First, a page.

Independence And My Independent Self
by Roberta B. Turner

Independence means many different things to different people; let’s explore the various possibilities.

So, what does independence really mean?

The common meaning of Independence is a condition of a person, nation, country, or state in which residents and population, or some portion thereof, exercise self-government, and usually sovereignty, over its territory.  In various countries like the United States, we have a day dedicated to independence which has turned out to be a festive holiday.

Celebrating a nation’s independence is far and away the most popular type of national day around the world. Of the 225 nations and states that have national days, 163 of those nations and states celebrate independence in some shape or form. So, whether its hot dogs or tacos, fireworks or family picnics, it’s a fun way to recognize the benefits of independence. It is also important to recognize the significance of the freedom Independence Day represents.

Independence is a fundamental value in our society. Although it has many definitions, we define it as choosing how to live one’s own life within one’s capacities and means and consistent with one’s personal values and preferences.

Over the past few months, I have learned to appreciate the value of independence. Losing one’s independence is not only a physical process, but an emotional one as well.  Losing independence is best described as the diminished ability to perform tasks and activities of daily life. Disabling physical illnesses, debilitating injuries, and chronic pain can easily contribute to the loss of independence.

Being an independent person is a bit more complicated and one has to ask what does it mean to be an independent person? Due to an accident, I have learned I am not independent and that we need to be realistic about all of the people, places, and things we require to function as what I once called “My Independent Self.”  Simple things can become mammoth tasks. And once you realize this and experience it for yourself or someone you love, you crave all the normal day-to-day functions you may have lost.  And, even though it might be temporary, it can awaken all your senses and emotions. I have personally experienced loss of independence with loved ones, especially with my parents, as they aged.  I know I am not alone in this so many of you can  empathize with this.

But one very big eye-opening experience for me was losing my own independence for an extended period of time.  Even as I am writing this, I am at home in my hospital bed hoping that I make the magazine’s deadline. I have experienced many emotions during this period of my life.  Feeling sorry for yourself is right on the top of the list.  It’s natural and its real. And it is wrong, and it is selfish.  While I am totally dependent on everything from asking for a glass of water to someone helping me learn to walk again, this experience is eye opening.  And it’s a lot more complicated since I need help with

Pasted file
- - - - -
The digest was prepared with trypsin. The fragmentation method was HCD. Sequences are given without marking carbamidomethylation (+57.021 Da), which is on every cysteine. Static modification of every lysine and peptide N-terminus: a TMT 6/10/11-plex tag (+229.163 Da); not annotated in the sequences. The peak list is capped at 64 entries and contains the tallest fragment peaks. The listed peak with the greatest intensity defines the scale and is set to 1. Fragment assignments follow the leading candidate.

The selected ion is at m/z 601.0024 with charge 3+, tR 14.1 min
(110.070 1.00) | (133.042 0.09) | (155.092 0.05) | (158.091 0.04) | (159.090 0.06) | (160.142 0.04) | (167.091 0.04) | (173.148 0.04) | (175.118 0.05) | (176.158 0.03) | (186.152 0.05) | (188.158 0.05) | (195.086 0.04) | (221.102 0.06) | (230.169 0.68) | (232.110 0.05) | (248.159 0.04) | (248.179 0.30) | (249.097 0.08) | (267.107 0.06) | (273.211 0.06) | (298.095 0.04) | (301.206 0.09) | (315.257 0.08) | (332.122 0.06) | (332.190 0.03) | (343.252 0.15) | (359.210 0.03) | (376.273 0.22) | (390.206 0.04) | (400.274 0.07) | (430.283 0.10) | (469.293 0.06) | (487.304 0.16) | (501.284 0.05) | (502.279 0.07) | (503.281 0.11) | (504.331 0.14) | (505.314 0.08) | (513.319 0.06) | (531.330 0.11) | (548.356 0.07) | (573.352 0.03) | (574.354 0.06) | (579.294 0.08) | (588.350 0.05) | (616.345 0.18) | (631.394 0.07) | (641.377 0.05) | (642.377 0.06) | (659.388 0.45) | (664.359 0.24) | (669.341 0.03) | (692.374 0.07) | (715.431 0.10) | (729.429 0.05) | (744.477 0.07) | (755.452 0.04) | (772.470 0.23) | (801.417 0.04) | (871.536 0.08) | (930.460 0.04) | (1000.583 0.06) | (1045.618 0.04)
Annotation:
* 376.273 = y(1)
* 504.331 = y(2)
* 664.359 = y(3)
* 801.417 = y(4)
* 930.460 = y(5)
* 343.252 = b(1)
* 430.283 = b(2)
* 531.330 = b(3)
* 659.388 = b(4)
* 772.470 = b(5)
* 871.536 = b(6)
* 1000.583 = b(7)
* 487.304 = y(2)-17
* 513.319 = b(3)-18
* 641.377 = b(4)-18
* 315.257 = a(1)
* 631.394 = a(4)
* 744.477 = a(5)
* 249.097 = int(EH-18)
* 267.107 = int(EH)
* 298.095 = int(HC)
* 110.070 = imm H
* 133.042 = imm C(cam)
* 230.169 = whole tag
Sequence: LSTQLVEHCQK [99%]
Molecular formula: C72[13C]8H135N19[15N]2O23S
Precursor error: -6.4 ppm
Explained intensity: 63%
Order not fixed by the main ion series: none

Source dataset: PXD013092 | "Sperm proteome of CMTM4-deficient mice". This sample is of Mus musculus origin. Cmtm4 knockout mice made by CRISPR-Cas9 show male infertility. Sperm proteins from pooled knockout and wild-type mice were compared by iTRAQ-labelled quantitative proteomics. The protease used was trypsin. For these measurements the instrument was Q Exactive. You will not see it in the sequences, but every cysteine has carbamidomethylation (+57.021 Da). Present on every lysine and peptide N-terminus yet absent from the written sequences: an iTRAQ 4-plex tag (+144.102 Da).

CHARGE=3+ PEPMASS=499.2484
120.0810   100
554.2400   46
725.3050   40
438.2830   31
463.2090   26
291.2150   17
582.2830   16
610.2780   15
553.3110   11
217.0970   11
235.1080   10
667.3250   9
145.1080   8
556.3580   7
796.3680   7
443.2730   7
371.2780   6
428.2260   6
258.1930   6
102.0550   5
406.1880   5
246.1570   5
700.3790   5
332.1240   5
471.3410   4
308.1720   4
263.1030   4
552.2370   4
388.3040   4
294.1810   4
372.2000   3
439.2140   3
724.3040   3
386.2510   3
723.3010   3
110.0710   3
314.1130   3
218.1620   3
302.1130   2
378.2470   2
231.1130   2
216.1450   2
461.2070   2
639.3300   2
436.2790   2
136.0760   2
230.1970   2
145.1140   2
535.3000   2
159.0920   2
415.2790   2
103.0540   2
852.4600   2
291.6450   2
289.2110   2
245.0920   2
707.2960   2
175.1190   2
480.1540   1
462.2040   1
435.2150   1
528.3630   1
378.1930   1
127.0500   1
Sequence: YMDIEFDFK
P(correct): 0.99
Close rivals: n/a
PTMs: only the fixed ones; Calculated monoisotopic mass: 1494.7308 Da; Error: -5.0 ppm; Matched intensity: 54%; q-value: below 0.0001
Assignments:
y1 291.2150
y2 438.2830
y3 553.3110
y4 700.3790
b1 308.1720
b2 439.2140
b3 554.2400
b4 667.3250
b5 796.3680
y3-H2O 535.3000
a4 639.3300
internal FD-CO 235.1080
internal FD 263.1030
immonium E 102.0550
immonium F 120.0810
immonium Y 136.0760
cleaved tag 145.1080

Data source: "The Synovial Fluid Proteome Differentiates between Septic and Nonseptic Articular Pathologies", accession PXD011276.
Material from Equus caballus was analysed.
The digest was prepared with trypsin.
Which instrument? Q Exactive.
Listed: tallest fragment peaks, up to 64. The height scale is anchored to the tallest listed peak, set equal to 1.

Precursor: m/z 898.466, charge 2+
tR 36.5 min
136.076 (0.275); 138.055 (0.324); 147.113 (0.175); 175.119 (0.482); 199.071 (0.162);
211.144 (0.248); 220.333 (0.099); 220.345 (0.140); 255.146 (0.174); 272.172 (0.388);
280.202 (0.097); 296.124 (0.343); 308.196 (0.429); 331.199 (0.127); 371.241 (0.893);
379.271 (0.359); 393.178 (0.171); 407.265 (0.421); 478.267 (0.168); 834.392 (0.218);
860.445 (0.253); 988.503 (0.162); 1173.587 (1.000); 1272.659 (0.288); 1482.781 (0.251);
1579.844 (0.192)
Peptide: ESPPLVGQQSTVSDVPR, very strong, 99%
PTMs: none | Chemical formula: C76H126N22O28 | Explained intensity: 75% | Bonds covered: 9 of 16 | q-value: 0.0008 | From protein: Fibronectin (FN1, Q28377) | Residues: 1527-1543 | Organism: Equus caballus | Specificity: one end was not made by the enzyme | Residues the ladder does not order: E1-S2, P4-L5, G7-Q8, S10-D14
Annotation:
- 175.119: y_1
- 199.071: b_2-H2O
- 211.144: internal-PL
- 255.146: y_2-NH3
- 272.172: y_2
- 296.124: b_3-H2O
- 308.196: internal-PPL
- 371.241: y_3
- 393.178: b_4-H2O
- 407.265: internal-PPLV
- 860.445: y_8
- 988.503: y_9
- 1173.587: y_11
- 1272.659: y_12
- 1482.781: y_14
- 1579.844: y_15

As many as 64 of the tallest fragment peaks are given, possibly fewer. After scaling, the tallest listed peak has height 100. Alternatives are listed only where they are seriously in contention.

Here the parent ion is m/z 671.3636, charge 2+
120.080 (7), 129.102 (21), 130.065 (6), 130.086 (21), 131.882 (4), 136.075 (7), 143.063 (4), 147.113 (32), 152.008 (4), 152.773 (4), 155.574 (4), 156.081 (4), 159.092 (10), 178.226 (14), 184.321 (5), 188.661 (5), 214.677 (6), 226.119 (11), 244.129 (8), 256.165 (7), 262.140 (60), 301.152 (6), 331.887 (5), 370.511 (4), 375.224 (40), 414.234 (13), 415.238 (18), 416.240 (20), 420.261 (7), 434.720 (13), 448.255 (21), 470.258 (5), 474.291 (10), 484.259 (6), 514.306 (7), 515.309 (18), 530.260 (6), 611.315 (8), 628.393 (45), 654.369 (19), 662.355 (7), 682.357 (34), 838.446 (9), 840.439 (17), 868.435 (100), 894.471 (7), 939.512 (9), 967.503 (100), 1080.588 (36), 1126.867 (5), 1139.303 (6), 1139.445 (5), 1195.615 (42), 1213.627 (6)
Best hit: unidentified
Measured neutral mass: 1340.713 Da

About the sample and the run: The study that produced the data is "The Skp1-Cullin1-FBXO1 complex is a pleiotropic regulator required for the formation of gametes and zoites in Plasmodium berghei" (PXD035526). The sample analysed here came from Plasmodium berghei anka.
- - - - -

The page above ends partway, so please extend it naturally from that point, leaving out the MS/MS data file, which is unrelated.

just about everything else in between.

My situation is a bit unique as I have had major setbacks and three operations in what should have been a much simpler and easier fix.  Having all this extra time on my hands, and being in the hospital seven different times these past few months, awakened my senses to so many things.  First and foremost I know now I am lucky and that all my restrictions are temporary (I hope). There are so many other people in the world who do not have a brighter future to look forward to, nor do they have the support, the healthcare, or the financial means required to administer to their individual needs.

My family and I have always supported various charities as we are believers that we are meant to love thy neighbor, and I am proud to say that collectively we have been involved with many different causes from NF disease to cancer, and we plan to continue to be in the future.   We have also supported individual causes and have a better understanding of why there are so many “Go Fund Me” type of accounts today.

What we have learned through my healthcare experience are the outrageous costs associated today with healthcare, and the basic needs of people who require assistance.  No matter how much you personally give, it is not enough unless something changes in our healthcare system.  The changes required are so enormous that it is hard to determine where to start and, of course, that is for the experts to figure out.   The question is, are the experts a part of the problem?

When you decide the charity or charities you want to support, we recommend you check out their track record.  Some information is available online, but it may not be accurate. There are services like Charity Navigator and Charity Watch that are available to provide information to guide you.  I know how I will evaluate future charitable donations because of my experience, and I plan to be more active in the decisions we make moving forward. Making a difference in a life will be a large part of my thought process. I intend for this experience to make me a better person moving forward.

In retrospect, In the past few years we have all experienced a lot of change and a lot of turmoil, and we seem to be in the middle of yet another unexpected and unpredictable turn of events. I have had plenty of time on my hands to evaluate how I want to live the rest of my life.  I also know the true value of family, friendship and, yes, independence.

I am now looking forward to my future and the people I hope to spend time with. On the top of my list is simply walking to the kitchen to get my own glass of water.

Sometimes the small things become the big things.  A lesson to learn.